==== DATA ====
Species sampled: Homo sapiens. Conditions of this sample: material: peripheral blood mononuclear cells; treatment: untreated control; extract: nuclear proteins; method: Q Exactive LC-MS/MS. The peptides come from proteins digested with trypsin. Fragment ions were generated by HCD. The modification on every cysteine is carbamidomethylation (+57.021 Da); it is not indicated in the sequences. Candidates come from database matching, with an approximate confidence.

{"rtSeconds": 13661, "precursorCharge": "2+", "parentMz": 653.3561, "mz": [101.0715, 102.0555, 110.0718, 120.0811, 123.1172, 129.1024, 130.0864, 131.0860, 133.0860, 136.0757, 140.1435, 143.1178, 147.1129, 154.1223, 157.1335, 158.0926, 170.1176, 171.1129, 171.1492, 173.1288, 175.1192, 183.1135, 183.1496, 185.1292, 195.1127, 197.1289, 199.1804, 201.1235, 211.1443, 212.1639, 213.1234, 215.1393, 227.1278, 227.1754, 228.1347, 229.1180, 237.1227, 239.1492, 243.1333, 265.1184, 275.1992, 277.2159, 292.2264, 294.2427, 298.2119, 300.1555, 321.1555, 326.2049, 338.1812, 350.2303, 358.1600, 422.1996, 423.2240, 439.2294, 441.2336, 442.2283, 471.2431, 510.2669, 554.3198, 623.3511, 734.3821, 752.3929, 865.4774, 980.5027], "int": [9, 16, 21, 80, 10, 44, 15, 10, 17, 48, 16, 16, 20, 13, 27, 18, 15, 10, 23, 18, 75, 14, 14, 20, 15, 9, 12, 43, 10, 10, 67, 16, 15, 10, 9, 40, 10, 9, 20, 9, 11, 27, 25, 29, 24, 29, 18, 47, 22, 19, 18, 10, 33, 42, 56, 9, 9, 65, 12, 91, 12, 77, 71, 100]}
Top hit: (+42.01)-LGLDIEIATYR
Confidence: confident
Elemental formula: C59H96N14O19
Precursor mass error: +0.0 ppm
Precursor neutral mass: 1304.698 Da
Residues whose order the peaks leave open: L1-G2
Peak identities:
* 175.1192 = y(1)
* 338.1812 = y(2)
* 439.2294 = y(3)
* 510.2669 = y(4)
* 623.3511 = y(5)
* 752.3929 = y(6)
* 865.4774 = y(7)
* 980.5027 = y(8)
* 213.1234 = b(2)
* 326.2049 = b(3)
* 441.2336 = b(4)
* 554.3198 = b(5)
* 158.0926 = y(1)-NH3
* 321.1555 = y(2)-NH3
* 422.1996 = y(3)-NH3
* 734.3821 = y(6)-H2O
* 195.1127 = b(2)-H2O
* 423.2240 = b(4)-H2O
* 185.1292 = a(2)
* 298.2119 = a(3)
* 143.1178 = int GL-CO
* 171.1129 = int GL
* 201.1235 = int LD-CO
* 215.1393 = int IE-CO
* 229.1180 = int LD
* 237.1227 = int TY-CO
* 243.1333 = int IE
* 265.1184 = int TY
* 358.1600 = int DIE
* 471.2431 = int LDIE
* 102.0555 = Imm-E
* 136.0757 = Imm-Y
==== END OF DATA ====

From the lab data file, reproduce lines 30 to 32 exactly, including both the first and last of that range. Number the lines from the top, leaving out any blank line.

* 143.1178 = int GL-CO
* 171.1129 = int GL
* 201.1235 = int LD-CO